Yesterday’s post covered high rise intensification — on an east-west axis — along the north edge — the Carling Avenue line — of our  community. Today’s post covers a north-south line drawn roughly along the OTrain cut from Gladstone to Carling. It is not clear if the drawing (second pic, below) puts the line along the OTrain cut or Preston Street itself. This post is somewhat speculative. Here is the area in Google Maps: Recall that there is a proposed LRT station on the OTrain corridor near Gladstone. Generally, the station is drawn running from Gladstone to the Queensway, with its north exit … Continue reading High rises: Gladstone southwards

Future shape of high rises in Carling and Preston areas

Preston Street is an odd mainstreet, in that it has minimal hinterland of dense residential development. Hintonburg’s and Westboro’s main street areas are more densely built up and have large catchment areas on all sides with a mix of low-rise and high-rise built form. Preston lost its eastern residential areas when 50’s urban renewal wiped out existing urban fabric to replace it with commuter office towers (NRCan), a commuter high school (Commerce, now Adult HS), and a commercial strip predicated on a city-wide market (the ethnic Italian community) rather than an indigenous market. Thus merchants champion converting housing to parking lots, and since the merchants rarely live in the neighborhood, might be more easily convinced of … Continue reading Future shape of high rises in Carling and Preston areas

When bike parking becomes trendy

For years, many merchants thought cyclists were a nusience, or just plain forgot about them. A few still think that way. But not TD Bank, which is installing TD-themed bike racks at its Fairlawn branch. These welcome customers, discretely advertise their brand, and make me feel welcome. They even have a useful decal to remind people that it is a bike rack (recall the Bank Street ones that are not readily identifiable as bike racks). Indeed, the whole Fairlawn redevelopment project has quite a few very sturdy bike racks (same style as the city parking meter ones, but with their own logo on them) … Continue reading When bike parking becomes trendy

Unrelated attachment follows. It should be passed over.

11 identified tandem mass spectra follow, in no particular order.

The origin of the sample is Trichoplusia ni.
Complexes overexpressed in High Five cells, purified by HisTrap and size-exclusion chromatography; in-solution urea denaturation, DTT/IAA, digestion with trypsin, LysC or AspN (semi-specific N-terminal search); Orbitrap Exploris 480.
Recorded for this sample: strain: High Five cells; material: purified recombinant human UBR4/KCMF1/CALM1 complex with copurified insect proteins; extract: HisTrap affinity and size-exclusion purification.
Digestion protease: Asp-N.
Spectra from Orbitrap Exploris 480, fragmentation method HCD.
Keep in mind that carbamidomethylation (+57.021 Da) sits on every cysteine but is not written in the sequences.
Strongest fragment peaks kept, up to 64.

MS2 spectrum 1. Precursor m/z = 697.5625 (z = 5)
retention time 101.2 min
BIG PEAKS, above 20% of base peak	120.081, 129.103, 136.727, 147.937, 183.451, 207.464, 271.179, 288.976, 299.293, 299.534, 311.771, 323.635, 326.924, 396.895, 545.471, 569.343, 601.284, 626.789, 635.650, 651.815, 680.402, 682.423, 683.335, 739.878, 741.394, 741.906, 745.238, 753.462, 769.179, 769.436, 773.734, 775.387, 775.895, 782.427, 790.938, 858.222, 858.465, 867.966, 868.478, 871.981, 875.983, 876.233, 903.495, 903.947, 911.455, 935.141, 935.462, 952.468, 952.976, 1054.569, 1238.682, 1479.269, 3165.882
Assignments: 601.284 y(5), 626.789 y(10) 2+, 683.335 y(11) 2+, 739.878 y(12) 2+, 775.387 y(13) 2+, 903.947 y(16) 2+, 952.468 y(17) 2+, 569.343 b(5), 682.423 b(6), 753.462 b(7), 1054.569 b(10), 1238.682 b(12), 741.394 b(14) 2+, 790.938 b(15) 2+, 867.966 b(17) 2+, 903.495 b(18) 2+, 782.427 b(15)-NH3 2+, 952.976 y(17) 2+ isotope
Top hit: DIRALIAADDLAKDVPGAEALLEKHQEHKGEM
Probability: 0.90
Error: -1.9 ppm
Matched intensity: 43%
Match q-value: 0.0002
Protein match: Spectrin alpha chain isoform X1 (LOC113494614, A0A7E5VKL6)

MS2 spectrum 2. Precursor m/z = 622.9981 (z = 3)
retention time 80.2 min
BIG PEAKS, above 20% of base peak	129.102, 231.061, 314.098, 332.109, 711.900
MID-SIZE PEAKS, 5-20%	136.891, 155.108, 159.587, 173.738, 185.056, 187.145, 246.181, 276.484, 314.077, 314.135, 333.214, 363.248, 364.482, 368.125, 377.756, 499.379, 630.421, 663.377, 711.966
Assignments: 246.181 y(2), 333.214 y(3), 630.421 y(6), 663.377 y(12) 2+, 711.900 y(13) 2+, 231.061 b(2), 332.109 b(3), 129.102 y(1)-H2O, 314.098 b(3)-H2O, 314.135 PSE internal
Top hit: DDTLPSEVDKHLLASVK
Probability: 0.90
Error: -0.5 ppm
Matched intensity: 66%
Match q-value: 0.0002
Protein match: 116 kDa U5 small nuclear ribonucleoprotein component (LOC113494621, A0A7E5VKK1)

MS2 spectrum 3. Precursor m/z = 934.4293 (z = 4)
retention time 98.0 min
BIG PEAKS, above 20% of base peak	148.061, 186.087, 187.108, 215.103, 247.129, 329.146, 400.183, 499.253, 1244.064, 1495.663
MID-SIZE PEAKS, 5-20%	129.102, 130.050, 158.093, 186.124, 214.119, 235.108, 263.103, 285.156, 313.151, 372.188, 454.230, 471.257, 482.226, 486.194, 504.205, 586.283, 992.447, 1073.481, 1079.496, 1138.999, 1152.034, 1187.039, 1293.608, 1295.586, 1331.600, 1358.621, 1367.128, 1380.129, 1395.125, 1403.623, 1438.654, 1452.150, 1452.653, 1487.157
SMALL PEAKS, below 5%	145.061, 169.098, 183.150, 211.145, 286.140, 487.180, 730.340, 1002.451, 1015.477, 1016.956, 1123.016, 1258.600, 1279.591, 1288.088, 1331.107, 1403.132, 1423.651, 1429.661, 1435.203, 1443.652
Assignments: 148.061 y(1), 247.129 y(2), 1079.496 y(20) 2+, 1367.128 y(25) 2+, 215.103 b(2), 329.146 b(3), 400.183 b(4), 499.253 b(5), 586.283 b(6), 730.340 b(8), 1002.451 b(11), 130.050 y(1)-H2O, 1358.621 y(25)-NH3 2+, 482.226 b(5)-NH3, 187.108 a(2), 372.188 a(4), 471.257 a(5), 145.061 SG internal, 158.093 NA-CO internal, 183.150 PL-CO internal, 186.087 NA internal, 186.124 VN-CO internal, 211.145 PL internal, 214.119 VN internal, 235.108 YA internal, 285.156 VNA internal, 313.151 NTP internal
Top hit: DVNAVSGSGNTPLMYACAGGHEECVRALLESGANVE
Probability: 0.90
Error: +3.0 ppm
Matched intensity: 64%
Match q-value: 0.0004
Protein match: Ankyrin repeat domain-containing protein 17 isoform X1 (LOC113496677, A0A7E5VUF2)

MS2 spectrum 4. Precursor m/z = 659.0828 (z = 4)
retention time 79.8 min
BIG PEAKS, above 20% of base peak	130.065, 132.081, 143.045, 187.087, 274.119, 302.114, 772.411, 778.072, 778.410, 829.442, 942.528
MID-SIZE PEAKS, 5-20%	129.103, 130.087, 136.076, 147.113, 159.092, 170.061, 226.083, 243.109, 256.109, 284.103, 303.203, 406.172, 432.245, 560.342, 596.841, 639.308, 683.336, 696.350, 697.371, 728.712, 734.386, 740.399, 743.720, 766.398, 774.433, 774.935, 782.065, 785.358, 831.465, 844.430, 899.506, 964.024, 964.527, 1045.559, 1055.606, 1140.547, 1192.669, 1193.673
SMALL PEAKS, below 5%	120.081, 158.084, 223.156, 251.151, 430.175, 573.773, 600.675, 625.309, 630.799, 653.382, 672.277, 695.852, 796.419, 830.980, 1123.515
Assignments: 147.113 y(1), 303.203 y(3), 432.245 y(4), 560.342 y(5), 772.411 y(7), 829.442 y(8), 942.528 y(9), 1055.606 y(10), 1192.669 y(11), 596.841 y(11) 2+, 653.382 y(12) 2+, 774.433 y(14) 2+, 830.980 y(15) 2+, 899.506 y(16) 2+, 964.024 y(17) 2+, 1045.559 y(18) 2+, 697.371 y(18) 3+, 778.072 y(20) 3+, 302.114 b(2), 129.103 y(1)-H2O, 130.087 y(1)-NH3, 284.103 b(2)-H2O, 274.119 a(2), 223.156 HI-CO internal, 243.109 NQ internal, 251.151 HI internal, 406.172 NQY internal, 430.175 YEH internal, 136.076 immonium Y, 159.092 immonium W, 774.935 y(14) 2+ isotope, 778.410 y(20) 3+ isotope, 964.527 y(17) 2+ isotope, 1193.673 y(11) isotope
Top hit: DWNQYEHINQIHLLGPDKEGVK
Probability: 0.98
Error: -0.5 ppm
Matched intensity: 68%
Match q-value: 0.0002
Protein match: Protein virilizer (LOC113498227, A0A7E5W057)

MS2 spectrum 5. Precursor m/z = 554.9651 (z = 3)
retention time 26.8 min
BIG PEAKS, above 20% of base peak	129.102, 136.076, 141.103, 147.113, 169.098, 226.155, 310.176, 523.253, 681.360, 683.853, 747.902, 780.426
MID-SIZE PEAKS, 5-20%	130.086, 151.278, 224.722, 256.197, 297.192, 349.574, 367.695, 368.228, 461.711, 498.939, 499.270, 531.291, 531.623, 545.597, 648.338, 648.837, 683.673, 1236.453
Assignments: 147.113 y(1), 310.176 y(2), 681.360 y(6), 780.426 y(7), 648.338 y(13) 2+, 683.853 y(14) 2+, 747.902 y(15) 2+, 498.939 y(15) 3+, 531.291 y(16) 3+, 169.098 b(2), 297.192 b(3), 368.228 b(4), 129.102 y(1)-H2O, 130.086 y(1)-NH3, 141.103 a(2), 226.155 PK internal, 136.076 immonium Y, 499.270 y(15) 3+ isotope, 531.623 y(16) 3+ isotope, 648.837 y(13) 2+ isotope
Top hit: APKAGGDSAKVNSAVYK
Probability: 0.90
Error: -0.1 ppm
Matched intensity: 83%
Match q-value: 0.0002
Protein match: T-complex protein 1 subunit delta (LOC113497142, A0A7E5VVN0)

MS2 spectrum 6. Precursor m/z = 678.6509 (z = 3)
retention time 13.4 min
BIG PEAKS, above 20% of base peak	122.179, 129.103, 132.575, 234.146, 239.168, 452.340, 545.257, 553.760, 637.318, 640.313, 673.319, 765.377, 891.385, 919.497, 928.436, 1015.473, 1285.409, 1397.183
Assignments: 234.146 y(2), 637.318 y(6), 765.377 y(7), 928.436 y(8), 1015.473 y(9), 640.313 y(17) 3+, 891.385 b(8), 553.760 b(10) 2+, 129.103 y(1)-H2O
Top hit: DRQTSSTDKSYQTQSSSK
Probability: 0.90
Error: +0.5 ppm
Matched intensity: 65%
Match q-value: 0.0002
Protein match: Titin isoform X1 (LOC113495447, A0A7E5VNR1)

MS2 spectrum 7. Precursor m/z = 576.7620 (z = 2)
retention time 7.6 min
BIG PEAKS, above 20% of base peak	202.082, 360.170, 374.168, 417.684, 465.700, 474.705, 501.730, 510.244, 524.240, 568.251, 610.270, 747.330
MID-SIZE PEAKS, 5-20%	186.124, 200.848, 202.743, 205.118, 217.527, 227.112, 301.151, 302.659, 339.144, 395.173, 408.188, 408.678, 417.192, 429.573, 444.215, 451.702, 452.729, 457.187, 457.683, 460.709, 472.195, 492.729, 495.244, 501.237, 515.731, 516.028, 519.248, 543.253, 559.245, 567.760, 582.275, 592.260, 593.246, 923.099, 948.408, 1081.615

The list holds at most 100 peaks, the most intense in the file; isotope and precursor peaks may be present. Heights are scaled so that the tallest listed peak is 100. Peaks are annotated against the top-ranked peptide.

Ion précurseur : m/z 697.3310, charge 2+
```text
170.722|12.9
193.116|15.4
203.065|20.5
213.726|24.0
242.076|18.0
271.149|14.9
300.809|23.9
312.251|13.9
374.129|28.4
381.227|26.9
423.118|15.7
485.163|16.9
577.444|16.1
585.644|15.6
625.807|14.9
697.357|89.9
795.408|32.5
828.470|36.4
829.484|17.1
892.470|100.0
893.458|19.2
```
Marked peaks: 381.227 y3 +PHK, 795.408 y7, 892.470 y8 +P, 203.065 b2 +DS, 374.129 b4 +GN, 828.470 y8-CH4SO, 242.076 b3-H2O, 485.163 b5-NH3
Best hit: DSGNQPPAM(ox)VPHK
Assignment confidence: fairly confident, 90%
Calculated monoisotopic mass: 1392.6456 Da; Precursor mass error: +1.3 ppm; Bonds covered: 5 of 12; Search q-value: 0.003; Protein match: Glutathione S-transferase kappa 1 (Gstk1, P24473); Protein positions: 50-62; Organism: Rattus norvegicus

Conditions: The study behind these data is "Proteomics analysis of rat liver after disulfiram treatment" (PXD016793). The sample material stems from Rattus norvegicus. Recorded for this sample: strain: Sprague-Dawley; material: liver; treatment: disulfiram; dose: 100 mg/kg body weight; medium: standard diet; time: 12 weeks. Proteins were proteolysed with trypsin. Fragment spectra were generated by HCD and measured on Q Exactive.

What condo buyers see

There’s a big flurry of condos going in around the Preston – OTrain corridor. There are obvious attractions, such as shopping and dining on the traditional main streets (Preston and Somerset/West Wellington). And easy access to the numbers one and two employment centres (downtown, Tunney’s Pasture) and minor ones such as NRCan, Agriculture, or Gatineau. And being on one or both of the  two major passenger rail transit lines, and Carling Avenue/Queensway for motorists. But what will the residents see? Alas, I am unable to hold my camera up 23 stories, let alone 42, but here are some pictures from the top of … Continue reading What condo buyers see

Commercial renovations

Commercial renovations are very different from residential renovations. They are often done for different purposes. Sometimes a quick and dirty reno is all that is justified by an elderly building or underused site where something much better is around the corner. Many commercial modernizations do not maintain the historic style of the old building. And too often those that try to open up the façade (the modern need to see inside) while maintaining a look and feel and materials similar to the old,  are derided as “faux historic”. Some commercial renovations in our west side community go awry: consider the strip on West Wellington, which whilst … Continue reading Commercial renovations

Doing something about the lack of trees downtown

and and stepping back a few feet, here is a view of the whole installation, on top of one of the select few parking meters posts that got turned into a bike rack. Hey, it could be worse. Mayor Watson might have added a pole with tin leaves to make fake plastic trees, as were proposed for Bronson Avenue.      Continue reading Doing something about the lack of trees downtown

Intensification not without its drawbacks